Do I expect Cisco or other switches to provide enforcement based on other attributes? Let’s say I’m unaware of the capability being available outside firewalls, and am not holding my breath for it. Hardware (ASICs) can only do so much/hard problem? To the extent you can do mapping attributes to SGT, that enables switch-based enforcement.

There are some practical considerations here as well:

  • How efficiently can a given device process multi-attribute access lists (hardware, software, etc.)?
  • How much information can a given device cache?

This blog is getting long, so I’m going to leave you with those questions. Also, I don’t have any great answers to them.


Cisco documentation:

2020 TrustSec Implementation Guide:

Cisco Validated Design (2018): SD-Access Segmentation Design Guide: (I skimmed it, the content looks like a much extended version of this blog):

GestaltIT article about SGT consistency:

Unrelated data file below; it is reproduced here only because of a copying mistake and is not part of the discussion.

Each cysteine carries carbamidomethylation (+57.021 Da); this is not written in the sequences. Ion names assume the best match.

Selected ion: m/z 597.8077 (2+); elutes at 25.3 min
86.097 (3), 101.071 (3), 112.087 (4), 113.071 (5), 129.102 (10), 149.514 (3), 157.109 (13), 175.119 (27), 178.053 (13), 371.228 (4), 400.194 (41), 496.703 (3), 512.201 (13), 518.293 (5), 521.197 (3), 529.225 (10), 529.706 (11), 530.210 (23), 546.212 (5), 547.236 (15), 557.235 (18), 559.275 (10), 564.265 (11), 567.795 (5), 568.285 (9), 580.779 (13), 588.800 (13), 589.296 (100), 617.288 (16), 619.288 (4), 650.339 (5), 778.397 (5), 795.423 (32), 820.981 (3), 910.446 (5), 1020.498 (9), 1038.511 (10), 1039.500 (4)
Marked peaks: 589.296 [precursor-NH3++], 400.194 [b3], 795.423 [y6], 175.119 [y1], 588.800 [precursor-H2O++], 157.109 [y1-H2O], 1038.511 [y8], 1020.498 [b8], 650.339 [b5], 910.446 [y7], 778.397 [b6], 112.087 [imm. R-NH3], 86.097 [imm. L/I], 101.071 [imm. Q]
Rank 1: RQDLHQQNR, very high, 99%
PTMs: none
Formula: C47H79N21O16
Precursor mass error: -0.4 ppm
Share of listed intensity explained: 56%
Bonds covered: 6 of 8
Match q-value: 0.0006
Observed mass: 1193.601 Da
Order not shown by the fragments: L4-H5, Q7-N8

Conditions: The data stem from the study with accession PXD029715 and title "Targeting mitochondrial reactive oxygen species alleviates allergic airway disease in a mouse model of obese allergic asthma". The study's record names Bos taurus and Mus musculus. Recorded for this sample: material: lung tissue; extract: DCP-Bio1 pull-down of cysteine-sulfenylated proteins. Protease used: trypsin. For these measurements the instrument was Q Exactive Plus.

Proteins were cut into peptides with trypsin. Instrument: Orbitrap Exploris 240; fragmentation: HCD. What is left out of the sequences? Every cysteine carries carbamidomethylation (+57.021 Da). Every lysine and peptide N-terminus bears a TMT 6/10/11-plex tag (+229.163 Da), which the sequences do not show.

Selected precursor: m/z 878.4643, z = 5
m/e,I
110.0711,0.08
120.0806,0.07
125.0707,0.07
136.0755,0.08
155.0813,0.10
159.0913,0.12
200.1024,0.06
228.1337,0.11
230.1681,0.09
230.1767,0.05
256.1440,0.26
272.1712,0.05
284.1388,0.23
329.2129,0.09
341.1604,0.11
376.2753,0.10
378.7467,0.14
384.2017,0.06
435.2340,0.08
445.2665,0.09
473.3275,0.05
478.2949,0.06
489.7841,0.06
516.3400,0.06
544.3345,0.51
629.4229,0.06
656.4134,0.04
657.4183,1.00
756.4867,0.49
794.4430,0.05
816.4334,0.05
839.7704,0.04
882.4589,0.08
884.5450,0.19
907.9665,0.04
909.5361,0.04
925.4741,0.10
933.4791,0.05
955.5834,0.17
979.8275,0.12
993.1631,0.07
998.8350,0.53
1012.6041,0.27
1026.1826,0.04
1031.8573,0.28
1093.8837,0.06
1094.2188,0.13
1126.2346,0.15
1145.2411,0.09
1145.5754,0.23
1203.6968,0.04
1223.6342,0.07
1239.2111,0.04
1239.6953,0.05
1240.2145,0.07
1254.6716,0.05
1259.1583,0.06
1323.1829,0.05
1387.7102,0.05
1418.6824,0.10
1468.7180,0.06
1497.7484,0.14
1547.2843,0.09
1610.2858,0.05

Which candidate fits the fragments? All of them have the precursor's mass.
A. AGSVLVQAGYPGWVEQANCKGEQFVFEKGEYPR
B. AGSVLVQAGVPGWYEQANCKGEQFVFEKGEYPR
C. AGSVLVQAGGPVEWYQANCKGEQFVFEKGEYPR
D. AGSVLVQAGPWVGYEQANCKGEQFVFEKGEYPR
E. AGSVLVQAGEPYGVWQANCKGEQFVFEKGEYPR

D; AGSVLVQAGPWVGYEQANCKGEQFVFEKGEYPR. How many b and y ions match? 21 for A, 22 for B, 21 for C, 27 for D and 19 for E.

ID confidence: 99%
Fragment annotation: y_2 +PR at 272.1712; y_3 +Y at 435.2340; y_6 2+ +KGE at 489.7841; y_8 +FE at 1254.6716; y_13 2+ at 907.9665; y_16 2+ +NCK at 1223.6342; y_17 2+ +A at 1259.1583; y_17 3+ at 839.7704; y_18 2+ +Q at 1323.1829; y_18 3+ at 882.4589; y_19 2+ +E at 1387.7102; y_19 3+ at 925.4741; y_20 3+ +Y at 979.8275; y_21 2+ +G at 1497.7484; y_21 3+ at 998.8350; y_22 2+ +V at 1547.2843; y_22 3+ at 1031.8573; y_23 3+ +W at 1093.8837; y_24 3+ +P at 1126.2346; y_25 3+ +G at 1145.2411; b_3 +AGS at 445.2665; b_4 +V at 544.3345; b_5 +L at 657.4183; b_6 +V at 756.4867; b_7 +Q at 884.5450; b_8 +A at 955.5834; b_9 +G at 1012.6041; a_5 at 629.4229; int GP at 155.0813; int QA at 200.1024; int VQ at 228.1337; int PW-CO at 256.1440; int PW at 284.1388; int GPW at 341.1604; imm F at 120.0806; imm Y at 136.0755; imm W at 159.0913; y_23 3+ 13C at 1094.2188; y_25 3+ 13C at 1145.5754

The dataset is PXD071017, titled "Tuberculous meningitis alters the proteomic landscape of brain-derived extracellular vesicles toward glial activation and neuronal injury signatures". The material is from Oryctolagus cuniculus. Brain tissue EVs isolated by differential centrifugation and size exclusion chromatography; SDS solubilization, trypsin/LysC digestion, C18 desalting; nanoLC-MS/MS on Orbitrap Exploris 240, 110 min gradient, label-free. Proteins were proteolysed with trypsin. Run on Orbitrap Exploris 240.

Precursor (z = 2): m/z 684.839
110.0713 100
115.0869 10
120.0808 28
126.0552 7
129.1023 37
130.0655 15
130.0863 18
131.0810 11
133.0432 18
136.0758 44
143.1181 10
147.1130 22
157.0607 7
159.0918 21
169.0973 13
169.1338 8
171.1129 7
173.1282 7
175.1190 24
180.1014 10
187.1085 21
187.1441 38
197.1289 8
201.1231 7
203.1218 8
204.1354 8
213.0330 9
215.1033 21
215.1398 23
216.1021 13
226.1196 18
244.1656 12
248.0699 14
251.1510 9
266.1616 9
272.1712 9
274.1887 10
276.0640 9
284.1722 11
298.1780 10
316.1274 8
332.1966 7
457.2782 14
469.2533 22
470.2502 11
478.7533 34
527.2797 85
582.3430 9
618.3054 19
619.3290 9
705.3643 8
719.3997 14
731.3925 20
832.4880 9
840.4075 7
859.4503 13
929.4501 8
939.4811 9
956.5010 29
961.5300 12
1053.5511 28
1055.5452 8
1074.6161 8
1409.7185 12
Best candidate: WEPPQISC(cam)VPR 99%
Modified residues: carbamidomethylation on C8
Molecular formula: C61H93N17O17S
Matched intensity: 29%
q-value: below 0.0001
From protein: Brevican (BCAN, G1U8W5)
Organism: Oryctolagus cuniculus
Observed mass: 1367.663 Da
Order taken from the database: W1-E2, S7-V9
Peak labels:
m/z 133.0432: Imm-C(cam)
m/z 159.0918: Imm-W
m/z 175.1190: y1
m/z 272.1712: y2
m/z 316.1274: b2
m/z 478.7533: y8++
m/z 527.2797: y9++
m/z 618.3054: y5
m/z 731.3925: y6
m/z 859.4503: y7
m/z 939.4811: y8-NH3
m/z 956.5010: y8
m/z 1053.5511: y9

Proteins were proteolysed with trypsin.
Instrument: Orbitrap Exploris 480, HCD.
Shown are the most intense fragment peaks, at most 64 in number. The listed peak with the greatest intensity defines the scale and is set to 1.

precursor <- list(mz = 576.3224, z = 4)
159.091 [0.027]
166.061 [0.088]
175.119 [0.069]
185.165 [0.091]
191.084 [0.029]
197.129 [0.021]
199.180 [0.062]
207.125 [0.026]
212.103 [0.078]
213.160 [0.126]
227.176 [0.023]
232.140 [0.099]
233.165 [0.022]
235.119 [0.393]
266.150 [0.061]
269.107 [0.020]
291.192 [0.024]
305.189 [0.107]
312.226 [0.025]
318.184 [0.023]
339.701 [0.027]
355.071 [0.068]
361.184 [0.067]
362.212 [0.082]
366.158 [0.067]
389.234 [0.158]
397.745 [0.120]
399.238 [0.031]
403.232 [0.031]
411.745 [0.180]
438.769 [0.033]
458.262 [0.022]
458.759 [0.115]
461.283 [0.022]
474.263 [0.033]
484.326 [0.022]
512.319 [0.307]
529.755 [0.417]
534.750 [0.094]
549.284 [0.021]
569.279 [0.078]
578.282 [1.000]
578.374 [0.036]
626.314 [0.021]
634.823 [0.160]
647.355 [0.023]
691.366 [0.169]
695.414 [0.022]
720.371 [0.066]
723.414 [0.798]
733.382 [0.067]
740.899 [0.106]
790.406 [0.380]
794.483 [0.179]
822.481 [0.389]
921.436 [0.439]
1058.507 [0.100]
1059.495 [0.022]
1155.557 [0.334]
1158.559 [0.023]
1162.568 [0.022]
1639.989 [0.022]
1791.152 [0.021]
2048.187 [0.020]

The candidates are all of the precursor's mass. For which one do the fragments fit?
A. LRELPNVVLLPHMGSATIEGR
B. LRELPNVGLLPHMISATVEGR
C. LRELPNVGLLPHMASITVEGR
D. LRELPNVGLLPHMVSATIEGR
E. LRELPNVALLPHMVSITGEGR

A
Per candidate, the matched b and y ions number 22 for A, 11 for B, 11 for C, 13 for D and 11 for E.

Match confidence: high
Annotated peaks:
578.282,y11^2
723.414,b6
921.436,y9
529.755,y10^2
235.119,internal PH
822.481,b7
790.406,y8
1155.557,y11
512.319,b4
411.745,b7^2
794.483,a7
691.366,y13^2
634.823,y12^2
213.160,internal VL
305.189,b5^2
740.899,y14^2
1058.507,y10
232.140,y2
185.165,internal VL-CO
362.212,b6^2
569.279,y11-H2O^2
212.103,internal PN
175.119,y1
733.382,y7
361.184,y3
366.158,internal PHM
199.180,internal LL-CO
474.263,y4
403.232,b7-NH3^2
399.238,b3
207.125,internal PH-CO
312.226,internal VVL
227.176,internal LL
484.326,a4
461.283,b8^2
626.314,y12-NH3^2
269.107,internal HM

Whether you’re doing Cisco SD-Access with DNAC or not, VNs/VRFs and SGTs can be valuable security components. How you use them in a particular network of course depends on requirements but may require some thought in nailing down precisely what the enforcement needs are for a given organization. And is subject to change over time!

The overall constraint is not getting carried away with either security mechanism: no more segments than really needed!

Failure to observe this constraint is guaranteed to lower your job satisfaction and raise your blood pressure!

I’ll note in passing that there are other ways to do micro-segmentation. See also my other blogs re Illumio and Elisity, among others. Distributed enforcement may be the future way to avoid costly hardware/ASICs while doing fancier enforcement. Although scaling up the central admin side could be the Achilles’ heel for that. That’s likely why such offerings will likely be cloud-based. (I did NOT say “Kubernetes”.)